Problem is… instead of properly training for athletic adventures, for ‘epic’ endeavours, for life… we found a short cut! Trick our emergency response/survival system into believing that a marathon, a triathlon, a grandfondo pose a threat to our survival, we trick our flight-fight-freeze system to flood us with turbo-charging hormones like adrenaline and hyper-sensitizes our nervous system allowing both our heart rate and muscular activity to skyrocket while numbing us via endorphins so that we do not feel nor think about the damage we are inflicting upon ourselves and voila… the short cut to crossing finish lines.
But now we are no longer using our emergency response/survival system just to bullshit our way to finish lines, we are relying on this systems to live life on a daily basis resorting to a state of hyper numb & dumb to make it through – aka survive – our school day, our work day, to make it through daily life.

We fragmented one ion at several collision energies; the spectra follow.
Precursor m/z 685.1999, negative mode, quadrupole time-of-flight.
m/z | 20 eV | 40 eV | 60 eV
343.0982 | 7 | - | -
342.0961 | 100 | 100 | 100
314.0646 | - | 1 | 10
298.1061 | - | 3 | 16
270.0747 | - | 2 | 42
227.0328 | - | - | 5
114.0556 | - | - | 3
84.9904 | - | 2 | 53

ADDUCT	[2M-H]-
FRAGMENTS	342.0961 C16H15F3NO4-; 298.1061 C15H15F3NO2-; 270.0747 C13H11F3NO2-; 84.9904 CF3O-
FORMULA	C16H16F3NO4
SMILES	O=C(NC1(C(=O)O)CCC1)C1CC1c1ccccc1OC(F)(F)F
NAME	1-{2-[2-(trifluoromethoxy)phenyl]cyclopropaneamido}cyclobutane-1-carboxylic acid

Then we wonder… why oh why do we have all these medical issues?
Then we wonder… why oh why do our children suffer a wide range of medical issues?
Yeah… its a real mystery.
Abuse your emergency response/survival system to constantly over-reach and when this system starts to fatigue or becomes exhausted and is unable to fuel your ‘all-out’ beast-mode lifestyle or worse, becomes so depleted that it cannot return to controlling normal body functions… yeah… its a real mystery where injury, illness and disease (physical & mental) arise. For athletes… yeah… its a real mystery why inflammation won’t subdue quickly and naturally, why injuries won’t heal, why recovery time is excessively long and an endless list of gimmicks (i.e. foam rollers, compression socks, etc…) are needed to attempt to expedite it.